To speed up the assimilation course, the government set up Indian facilities that attempted to quickly and forcefully Americanize Indian youth. As per the director of the Carlisle Indian School in Pennsylvania, the schools were developed to “kill the Indian and save the man.” To be able to make this happen objective, the schools required pupils to speak only English, wear proper American clothing and to substitute their Indian names with more “American” ones. These new policies brought Native Americans nearer to the conclusion of their established tribal identity and the start of their daily life as citizens under the full control of the U.S. administration.
Native American Treaties with the United States
In 1887, Congress handed down the General Allotment Act, the most important element of the U.S. government’s assimilation platform, which was designed to “civilize” American Indians by teaching them to become farmers. In order to accomplish this, Congress planned to create non-public title of Indian property by splitting up reservations, which were collectively held, and providing each family their own parcel of land.
In addition to this, by forcing the Native Americans onto small plots, western developers and settlers could purchase the remaining territory. The General Allotment Act, also referred to as the Dawes Act, required that the Indian lands be surveyed and every family be awarded an allotment of between 80 and 160 acres, while unmarried adults were given between 40 to 80 acres; the residual acreage was to be sold. Congress expected that the Dawes Act would split up Indian tribes and stimulate individual enterprise, while lowering the cost of Indian supervision and providing prime property to be sold to white settlers.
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The Dawes Act proved to be catastrophic for the American Indians; over the next generations they lived under regulations that outlawed their traditional approach to life and yet did not supply the necessary resources to support their businesses and households. Splitting the reservations into small parcels of land led to the significant reduction of Indian-owned land. Inside three decades, the people had lost over two-thirds of the territory that they had controlled before the Dawes Act was enacted in 1887; the majority of the remaining land was sold to white settlers.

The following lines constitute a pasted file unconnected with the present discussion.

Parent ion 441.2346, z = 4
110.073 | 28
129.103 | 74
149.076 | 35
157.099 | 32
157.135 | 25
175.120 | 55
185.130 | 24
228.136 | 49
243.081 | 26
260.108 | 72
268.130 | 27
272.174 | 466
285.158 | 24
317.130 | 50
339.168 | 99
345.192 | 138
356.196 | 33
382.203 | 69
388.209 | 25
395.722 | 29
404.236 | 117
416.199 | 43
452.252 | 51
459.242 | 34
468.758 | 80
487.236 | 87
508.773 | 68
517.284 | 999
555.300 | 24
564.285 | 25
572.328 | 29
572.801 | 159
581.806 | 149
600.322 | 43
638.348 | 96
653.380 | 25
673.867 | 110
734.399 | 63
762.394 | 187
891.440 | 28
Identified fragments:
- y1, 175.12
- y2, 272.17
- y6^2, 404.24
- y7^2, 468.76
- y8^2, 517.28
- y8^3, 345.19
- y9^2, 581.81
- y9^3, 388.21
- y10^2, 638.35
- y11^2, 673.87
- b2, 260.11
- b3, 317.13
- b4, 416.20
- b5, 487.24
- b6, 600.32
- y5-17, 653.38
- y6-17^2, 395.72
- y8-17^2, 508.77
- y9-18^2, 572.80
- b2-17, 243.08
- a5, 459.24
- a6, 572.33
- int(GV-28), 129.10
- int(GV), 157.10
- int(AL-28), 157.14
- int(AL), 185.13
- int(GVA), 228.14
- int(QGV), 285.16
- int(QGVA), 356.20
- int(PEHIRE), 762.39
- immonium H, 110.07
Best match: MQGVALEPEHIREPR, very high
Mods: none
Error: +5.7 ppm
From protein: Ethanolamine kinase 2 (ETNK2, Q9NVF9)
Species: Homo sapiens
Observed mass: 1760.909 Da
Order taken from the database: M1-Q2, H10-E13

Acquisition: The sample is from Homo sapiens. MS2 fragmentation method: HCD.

Commonly, Native Americans were duped out of their allotments or were required to sell off their property in order to pay bills and provide for their own families. Because of that, the Indians were not “Americanized” and were routinely not able to become self-supporting farmers or ranchers, as the makers of the policy had intended. This also created resentment among Indians for the U.S. government, as the allotment operation sometimes ruined land that was the spiritual and social hub of their lives.
Native American Culture
Between 1850 and 1900, life for Native Americans changed tremendously. Through U.S. government regulations, American Indians were forced from their homes as their native lands were parceled out. The Plains, which they had previously roamed without limits, were now filling with white settlers.
The Upshot of the Indian Wars
Over the years the Indians had been defrauded out of their property, food and way of life, as the “” government’s Indian plans shoved them into reservations and attempted to “Americanize” them. Many American Indian bands didn’t endure relocation, cultural destruction and military loss; by 1890 the Native American population was lowered to less than 250,000 persons. Thanks to generations of discriminatory and corrupt policies implemented by the United States government between 1850 and 1900, life for the American Indians was changed permanently.